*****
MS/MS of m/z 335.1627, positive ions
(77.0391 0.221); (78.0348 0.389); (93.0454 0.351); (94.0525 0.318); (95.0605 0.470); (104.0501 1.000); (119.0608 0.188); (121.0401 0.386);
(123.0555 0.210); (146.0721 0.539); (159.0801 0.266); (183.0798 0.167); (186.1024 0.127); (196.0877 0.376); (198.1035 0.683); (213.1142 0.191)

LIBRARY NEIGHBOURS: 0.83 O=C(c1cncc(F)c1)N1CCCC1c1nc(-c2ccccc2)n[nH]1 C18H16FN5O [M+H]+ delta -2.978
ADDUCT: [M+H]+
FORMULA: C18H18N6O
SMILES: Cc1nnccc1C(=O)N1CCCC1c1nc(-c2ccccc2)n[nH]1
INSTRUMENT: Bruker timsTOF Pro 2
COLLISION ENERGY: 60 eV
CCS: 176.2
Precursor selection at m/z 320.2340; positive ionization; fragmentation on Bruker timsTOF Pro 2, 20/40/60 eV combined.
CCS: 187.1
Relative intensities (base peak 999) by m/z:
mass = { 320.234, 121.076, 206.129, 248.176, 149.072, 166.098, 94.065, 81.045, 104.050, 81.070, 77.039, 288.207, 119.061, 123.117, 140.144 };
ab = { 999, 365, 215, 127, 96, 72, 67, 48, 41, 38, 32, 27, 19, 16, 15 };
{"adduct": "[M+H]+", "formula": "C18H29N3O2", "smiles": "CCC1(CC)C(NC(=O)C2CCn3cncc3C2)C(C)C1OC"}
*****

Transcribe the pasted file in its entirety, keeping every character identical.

MS/MS of m/z 335.1627, positive ions
(77.0391 0.221); (78.0348 0.389); (93.0454 0.351); (94.0525 0.318); (95.0605 0.470); (104.0501 1.000); (119.0608 0.188); (121.0401 0.386);
(123.0555 0.210); (146.0721 0.539); (159.0801 0.266); (183.0798 0.167); (186.1024 0.127); (196.0877 0.376); (198.1035 0.683); (213.1142 0.191)

LIBRARY NEIGHBOURS: 0.83 O=C(c1cncc(F)c1)N1CCCC1c1nc(-c2ccccc2)n[nH]1 C18H16FN5O [M+H]+ delta -2.978
ADDUCT: [M+H]+
FORMULA: C18H18N6O
SMILES: Cc1nnccc1C(=O)N1CCCC1c1nc(-c2ccccc2)n[nH]1
INSTRUMENT: Bruker timsTOF Pro 2
COLLISION ENERGY: 60 eV
CCS: 176.2
Precursor selection at m/z 320.2340; positive ionization; fragmentation on Bruker timsTOF Pro 2, 20/40/60 eV combined.
CCS: 187.1
Relative intensities (base peak 999) by m/z:
mass = { 320.234, 121.076, 206.129, 248.176, 149.072, 166.098, 94.065, 81.045, 104.050, 81.070, 77.039, 288.207, 119.061, 123.117, 140.144 };
ab = { 999, 365, 215, 127, 96, 72, 67, 48, 41, 38, 32, 27, 19, 16, 15 };
{"adduct": "[M+H]+", "formula": "C18H29N3O2", "smiles": "CCC1(CC)C(NC(=O)C2CCn3cncc3C2)C(C)C1OC"}